This saltbox was built-in 1763. They have a little write-up about it, so you’ll have to visit to read the history. But a fun fact: why do they call this certain frame a “saltbox?” The name derives from the resemblance to a box with a wooden lid, that they used to store salt. Something like THIS! Considering I photograph houses on the side, I never knew why they called this structure a saltbox! I’m probably the only person in the world that never knew this…hahaha! Due to the house not being structurally sound, we weren’t allowed inside. So, no indoor photos.
Those details though.
The islands grave yard. Some stones dated back to the 1700’s. I noticed A LOT of young children were buried here-illness took them young and quite often back then.
We took a little walk into the fields. So quiet. So surreal. Watching the milk weeds dance in the wind. Appreciating the fall foliage. And that maple tree in the middle of the field was everything! The island is so well-preserved, you feel like you’re in the middle of nowhere. Being we were the only visitors that day, it was quiet. Almost eerie quiet. From what the ladies told me, the island is hustling and busy during the summer months!
This stunning maple tree. Completely out of its element, in the middle of a giant field.
BE FOREWARNED, the tower is very narrow. Naturally, being I’m not a graceful lady, I nailed my head on a metal bar climbing up. When you climb up, LOOK UP! Youch. My head hurt for days after.
To change things up, when were left the viewing tower, and took the wooded trail back to camp. In the trail we saw MORE deer! Jumping through the woods. Tons of giant pines, swamp and beautiful foliage.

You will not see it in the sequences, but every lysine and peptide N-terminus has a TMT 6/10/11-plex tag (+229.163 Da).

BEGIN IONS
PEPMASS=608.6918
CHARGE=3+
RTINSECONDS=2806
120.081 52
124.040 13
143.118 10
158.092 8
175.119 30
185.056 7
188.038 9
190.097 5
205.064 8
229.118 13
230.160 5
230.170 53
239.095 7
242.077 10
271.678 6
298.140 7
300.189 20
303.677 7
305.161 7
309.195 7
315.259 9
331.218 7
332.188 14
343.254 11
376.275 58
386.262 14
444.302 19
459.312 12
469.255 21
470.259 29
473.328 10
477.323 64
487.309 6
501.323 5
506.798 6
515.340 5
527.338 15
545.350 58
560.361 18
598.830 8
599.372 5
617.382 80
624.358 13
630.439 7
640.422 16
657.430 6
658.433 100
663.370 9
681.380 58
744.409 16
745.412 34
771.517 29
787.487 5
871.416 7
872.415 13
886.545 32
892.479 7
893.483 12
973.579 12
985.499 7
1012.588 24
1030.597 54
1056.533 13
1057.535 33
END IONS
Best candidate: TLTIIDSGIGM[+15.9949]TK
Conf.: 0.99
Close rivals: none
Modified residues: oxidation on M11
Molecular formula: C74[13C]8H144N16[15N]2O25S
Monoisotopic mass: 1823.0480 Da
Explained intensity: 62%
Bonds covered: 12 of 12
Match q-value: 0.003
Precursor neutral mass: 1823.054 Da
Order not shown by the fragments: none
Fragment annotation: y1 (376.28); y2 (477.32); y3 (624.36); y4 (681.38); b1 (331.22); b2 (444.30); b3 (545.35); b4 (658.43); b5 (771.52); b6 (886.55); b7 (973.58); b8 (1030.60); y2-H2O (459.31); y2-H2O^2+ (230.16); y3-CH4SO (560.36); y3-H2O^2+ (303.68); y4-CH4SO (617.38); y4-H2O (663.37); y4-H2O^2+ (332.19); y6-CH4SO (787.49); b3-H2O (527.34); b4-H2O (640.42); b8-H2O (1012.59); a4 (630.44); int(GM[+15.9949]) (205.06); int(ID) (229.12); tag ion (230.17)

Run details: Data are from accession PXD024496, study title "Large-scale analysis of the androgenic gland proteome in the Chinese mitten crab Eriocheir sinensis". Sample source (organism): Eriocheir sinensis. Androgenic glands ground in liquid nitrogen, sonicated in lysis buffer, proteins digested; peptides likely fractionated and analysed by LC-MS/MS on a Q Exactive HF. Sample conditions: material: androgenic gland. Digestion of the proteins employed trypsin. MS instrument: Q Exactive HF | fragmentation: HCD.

Once we reached camp, the ladies drove us back to the ferry terminal.On the way back, I asked them to stop at the beautiful white house on the hill. They offered to open the house up for us, and we got to go in and view the house! What a treat!
The gentlemen that lived in this house was a pharmacist, you can see below that his license is STILL in the house!
Old news papers stuck on the floor! Look at the baking powder ad? gahh!
The ladies told me that this wall paper was considered “luxury” back in the day. Layers and Layers and LAYERS of it. Stunning.
On the way to Portland to Lila’s doctors appointments, I sometimes change-up the route and take the back way through Gardiner, Maine. For the past few years, I’ve driven by A1 Diner and wanted to make plans to stop in for a visit! After leaving Swan Island, we FINALLY got to eat there and it was AMAZING! I love LOVE the diner. Everything about it. I just kept imaging what it would be like to cozy on up to the bar on a cold snowy day, drinking coffee and reading a magazine. Siiighhh, why can’t we have anything THIS cool on the Mid-Coast?!?!
This was my plate. When a girl lifts at the gym, she’s gotta eat. A LOT. mmmmm. Best burger everrrr. I’m pretty sure Downeast wrote up a little piece about their burgers in 30 greatest burgers in Maine. Oh, and that light flowing into the diner, #goals. I highly recommend a visit if you’re passing through Gardiner!